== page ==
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Covid Vaccine Q&A

Now that the Covid-19 vaccination programme has begun here in the UK, our members have raised many questions about the approved vaccine and how it affects CLL patients. The following may answer many of the most common questions You may also like to see our webinar on vaccines, where these questions were discussed.  You can find it here.

This information is based on the first three vaccines which either are already available or are likely to become available shortly.

How do the vaccines work?

Vaccines work by preventing people from becoming severely ill and by stopping the spread of illness to others.

The advice from the Joint Committee for Vaccine and Immunisation (JCVI), the group which advises the government on vaccines, is that everyone who is offered a vaccine should have it. Our clinical advisers have also confirmed that this is the case.

However, it is not yet known whether any of these vaccines can prevent people from passing on the virus to other people who have not yet been vaccinated.

For this reason, if you do receive a vaccine, it is important you continue to observe social distancing and other actions to make sure that you do not spread COVID-19 unknowingly to non-vaccinated people. The vaccine will also take up to five weeks from the initial jab until it has become fully effective.

Is the vaccine safe?

Although the vaccines which will be available soon have been developed very quickly, they have to pass through a very stringent test and approval procedure. They must all be approved by the Medicines and Healthcare products Regulatory Agency (MHRA) following a thorough review of all the clinical data.
The advice from the Joint Committee for Vaccine and Immunisation (JCVI), the group which advises the government on vaccines, is that everyone who is offered the Pfizer-BioNTech vaccine should have it. Our clinical advisers have also confirmed that this is the case.

None of the first three vaccines which will become available, the Pfizer-BioNTech, the Oxford – Astra Zeneca vaccine or the Moderna vaccine is a live vaccine. They are therefore suitable for CLL patients, who must not receive live vaccines.

Other vaccines are awaiting approval, and we will provide further information when approval is granted, should this be different from other vaccines in development.

If you have any concerns about receiving the vaccine, we advise that you speak to your medical team about it once you have received your invitation.


Will it work?

It is still not clear what degree of immunity CLL patients will receive from the vaccine. It is known that CLL patients do not respond as well to the flu vaccine, for example, as people with normal immune systems.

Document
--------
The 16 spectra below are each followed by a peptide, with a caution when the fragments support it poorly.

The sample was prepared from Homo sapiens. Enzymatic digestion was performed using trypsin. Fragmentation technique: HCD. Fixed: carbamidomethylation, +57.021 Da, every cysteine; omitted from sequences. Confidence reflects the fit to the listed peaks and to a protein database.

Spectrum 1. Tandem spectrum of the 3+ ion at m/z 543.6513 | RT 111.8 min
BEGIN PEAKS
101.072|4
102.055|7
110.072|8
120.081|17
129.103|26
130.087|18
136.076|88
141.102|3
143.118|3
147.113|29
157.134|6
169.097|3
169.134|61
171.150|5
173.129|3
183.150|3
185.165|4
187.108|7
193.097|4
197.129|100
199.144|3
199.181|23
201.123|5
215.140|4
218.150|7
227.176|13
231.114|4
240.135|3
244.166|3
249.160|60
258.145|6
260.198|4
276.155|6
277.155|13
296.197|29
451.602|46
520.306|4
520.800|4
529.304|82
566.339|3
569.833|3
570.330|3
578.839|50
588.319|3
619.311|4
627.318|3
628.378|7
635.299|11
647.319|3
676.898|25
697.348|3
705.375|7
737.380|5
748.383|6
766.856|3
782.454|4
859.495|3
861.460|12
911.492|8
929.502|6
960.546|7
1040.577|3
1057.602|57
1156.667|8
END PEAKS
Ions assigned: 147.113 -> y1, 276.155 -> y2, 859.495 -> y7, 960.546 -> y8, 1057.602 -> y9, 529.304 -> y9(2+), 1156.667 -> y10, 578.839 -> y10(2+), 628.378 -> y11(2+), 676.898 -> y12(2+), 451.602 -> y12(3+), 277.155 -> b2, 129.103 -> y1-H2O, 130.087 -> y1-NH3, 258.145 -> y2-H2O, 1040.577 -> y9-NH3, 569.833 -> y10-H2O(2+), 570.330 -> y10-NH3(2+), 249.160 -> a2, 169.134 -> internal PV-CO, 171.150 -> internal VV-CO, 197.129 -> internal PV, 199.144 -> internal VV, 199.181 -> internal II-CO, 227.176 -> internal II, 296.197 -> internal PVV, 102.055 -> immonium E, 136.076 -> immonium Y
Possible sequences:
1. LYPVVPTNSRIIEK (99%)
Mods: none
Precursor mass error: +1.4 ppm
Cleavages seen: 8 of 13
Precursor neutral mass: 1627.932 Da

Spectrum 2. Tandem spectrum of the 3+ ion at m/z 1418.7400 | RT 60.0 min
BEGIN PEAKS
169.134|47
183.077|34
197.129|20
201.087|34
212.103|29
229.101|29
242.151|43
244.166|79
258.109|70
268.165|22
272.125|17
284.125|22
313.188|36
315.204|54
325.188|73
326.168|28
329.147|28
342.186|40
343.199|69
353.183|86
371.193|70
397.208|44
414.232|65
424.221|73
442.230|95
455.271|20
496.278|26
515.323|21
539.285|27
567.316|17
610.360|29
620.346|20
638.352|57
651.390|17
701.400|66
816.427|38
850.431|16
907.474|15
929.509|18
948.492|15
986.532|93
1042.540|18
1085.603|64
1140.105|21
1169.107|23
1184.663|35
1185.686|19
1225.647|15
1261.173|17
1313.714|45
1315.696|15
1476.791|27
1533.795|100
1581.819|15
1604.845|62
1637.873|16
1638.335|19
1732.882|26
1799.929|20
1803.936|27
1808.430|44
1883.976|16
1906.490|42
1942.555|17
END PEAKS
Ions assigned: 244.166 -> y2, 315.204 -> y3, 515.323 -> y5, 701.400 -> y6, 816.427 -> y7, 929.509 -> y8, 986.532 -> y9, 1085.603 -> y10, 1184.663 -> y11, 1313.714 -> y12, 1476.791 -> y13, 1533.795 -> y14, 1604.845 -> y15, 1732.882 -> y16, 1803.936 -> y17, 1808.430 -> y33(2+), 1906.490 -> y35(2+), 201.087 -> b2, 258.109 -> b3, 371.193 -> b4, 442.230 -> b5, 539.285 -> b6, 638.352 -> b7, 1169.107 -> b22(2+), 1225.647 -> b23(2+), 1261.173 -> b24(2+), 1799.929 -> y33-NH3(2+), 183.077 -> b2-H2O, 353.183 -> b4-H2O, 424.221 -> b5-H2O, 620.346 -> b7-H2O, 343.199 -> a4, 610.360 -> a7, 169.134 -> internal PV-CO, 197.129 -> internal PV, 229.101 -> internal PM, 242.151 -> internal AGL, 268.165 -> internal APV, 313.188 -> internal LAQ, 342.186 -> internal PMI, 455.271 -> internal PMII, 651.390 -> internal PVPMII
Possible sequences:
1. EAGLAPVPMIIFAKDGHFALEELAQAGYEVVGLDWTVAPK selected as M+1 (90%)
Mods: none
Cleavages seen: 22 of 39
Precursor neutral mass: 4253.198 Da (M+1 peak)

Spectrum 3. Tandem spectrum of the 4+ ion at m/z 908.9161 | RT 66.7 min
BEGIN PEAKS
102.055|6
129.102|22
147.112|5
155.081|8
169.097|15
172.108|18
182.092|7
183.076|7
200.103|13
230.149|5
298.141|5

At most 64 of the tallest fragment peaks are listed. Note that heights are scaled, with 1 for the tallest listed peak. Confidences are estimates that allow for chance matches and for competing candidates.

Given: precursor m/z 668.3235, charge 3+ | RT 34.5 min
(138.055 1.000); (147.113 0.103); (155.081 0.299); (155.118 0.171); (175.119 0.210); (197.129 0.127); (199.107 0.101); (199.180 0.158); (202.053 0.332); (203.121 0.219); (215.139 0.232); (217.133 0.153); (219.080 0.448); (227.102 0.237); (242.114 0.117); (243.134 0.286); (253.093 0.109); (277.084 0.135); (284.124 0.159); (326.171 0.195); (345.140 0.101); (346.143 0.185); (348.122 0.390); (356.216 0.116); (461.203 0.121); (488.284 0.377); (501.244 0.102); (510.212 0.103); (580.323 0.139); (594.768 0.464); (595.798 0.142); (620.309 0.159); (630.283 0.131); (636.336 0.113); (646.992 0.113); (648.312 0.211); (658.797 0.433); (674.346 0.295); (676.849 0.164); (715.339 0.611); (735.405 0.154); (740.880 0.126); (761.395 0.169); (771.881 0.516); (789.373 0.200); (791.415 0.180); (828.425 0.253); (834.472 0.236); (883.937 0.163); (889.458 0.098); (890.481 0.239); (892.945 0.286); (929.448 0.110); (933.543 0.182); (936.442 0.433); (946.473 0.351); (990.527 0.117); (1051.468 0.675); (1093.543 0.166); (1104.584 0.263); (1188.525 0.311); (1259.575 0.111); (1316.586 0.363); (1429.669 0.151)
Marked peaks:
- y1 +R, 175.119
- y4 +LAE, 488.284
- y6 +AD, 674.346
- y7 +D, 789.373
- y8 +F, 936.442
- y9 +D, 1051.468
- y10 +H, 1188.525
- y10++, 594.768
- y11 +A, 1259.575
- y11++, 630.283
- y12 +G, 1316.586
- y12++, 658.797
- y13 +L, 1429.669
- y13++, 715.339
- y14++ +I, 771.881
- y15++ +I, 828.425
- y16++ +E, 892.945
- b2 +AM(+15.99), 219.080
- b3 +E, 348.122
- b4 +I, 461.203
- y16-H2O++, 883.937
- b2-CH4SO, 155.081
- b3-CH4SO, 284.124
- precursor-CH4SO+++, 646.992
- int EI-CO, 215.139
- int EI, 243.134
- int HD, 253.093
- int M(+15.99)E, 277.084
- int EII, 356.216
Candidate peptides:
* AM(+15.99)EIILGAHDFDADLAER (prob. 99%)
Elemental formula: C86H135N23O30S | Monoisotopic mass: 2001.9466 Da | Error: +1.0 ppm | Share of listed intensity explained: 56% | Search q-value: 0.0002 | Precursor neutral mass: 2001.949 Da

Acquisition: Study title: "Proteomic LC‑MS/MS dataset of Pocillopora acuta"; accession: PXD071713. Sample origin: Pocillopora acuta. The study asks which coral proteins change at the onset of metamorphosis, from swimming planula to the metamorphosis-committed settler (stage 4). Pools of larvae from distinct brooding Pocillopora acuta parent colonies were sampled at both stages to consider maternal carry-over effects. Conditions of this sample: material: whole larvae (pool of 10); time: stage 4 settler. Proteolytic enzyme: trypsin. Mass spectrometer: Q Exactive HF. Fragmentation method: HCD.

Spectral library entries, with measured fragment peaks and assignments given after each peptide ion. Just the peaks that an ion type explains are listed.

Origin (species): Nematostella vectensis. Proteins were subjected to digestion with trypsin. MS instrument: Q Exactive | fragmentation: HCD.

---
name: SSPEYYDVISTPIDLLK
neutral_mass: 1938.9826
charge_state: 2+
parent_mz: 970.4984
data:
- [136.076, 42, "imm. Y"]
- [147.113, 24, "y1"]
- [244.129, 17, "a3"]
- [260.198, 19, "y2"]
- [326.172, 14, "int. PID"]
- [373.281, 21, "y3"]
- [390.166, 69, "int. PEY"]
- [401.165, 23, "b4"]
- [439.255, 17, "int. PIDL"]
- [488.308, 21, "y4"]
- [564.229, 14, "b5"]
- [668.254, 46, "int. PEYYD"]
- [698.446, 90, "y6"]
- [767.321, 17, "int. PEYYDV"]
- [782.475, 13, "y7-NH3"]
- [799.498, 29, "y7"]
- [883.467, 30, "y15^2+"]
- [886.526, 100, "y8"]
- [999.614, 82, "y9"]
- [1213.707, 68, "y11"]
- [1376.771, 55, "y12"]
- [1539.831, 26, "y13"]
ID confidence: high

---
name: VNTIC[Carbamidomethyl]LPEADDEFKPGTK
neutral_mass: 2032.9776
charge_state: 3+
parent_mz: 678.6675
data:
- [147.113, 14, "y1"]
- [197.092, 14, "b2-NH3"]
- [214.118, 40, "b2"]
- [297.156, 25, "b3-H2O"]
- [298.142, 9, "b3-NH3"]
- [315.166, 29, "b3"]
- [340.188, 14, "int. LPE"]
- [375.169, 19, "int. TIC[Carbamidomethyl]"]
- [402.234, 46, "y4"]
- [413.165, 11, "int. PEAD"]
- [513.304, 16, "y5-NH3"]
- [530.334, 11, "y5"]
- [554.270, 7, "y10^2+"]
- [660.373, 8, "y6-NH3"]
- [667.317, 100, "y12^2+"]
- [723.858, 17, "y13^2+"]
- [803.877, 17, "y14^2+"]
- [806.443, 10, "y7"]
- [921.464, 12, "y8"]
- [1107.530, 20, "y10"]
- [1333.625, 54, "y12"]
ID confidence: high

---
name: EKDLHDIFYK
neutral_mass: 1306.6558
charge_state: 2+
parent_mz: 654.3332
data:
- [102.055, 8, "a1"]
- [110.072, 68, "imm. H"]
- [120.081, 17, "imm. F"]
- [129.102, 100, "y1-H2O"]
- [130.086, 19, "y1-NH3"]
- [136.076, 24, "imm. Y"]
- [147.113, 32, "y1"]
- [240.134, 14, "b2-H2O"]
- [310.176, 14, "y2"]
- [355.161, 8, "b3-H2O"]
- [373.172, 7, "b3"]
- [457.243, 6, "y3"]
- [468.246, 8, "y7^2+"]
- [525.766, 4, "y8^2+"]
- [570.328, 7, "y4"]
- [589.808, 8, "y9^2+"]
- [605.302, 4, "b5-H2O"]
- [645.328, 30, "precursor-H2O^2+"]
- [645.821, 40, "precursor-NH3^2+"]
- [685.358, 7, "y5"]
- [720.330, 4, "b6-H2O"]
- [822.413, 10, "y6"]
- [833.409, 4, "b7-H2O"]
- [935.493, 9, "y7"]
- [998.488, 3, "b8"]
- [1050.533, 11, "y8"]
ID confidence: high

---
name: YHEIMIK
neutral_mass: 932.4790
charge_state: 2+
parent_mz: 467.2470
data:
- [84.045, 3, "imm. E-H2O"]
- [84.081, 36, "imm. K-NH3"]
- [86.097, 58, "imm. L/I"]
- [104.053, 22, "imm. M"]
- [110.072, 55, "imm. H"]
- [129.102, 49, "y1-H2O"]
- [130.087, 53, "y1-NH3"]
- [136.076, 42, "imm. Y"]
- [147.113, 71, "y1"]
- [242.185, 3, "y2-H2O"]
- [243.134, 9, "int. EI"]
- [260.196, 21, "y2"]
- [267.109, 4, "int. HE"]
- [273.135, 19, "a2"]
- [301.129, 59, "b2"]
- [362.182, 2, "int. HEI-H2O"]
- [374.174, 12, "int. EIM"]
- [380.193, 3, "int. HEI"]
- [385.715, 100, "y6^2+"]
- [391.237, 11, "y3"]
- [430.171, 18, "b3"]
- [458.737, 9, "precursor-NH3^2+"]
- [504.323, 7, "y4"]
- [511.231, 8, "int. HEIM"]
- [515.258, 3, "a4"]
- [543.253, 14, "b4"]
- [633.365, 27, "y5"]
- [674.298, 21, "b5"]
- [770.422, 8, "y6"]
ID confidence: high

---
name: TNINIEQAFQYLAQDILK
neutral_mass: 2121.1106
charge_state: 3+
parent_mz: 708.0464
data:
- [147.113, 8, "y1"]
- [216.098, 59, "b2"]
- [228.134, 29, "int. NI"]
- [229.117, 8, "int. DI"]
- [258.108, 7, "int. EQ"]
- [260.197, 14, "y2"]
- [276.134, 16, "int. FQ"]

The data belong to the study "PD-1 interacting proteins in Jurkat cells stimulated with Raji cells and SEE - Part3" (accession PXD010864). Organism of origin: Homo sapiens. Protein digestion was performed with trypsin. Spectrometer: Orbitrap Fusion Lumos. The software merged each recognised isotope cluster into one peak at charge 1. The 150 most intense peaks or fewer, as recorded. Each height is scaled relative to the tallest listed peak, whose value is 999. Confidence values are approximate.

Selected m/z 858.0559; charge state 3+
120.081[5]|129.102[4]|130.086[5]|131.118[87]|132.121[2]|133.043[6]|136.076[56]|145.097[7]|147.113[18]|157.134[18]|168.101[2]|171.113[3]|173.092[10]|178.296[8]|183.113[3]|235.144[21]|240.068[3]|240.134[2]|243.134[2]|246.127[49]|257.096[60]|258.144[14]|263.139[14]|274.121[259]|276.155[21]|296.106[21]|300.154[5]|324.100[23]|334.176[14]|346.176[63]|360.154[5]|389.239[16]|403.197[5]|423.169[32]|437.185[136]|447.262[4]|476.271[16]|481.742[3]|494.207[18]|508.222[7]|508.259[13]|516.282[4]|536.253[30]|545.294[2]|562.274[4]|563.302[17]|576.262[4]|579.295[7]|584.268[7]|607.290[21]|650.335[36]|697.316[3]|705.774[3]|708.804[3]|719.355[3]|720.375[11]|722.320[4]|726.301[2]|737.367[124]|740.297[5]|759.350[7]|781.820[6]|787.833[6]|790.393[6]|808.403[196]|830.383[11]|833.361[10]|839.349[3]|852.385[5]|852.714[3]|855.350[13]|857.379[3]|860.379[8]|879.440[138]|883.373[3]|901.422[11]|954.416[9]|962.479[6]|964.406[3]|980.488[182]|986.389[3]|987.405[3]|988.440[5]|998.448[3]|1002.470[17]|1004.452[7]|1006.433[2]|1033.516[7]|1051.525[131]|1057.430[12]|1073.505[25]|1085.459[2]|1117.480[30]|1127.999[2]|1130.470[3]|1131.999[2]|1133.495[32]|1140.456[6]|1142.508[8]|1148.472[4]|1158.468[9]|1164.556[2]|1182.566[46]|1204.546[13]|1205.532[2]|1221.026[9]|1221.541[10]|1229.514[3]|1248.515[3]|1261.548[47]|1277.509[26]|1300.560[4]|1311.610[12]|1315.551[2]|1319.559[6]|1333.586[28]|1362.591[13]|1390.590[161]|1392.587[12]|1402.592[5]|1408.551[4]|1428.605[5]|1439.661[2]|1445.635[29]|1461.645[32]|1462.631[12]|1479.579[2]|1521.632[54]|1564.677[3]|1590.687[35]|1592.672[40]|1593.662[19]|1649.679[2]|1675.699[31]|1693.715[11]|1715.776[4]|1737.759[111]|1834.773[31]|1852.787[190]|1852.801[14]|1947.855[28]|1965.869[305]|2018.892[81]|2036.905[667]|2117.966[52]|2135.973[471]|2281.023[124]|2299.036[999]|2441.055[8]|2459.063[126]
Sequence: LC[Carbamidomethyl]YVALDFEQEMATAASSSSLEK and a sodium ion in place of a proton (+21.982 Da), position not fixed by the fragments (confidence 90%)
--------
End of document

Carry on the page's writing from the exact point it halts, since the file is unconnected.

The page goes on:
However, this does not mean that you will get no response at all, and some response, however small, would provide at least some protection. Our advice is, therefore, that you should have the vaccine if invited, provided there are no contra-indications, such as allergic response or pregnancy. Under 16s are also advised not to have it. Please check with your medical team if in any doubt.

It is also important that you receive both doses of the vaccine. Whilst some protection is acquired from the first dose, the second dose is needed for full protection, which is likely to be particularly important to those affected by CLL.

Has the vaccine been tested on CLL patients?

We understand that neither the Pfizer vaccine nor the Oxford vaccine was tested in immunocompromised patients. However, our current advice is that those affected by CLL should have the vaccination when invited to do so. About 40% of the people vaccinated in the Pfizer trial were over 55, and it is thought that it works well in this population.

However, it’s important to understand that your immune system worsens with age and is even more damaged in CLL patients. Any vaccine will not work as well as in the general population but may give at least some protection. Further research is required to establish what degree of protection.

Can I have more than one vaccine?

Both the Pfizer-BioNTech and Oxford vaccines have been approved for a specific dosing schedule only. Although this has been modified to increase the gap between the first and second doses, It is not possible for individual clinicians or others giving the vaccine to decide to give extra doses, as this has not been tested in trials.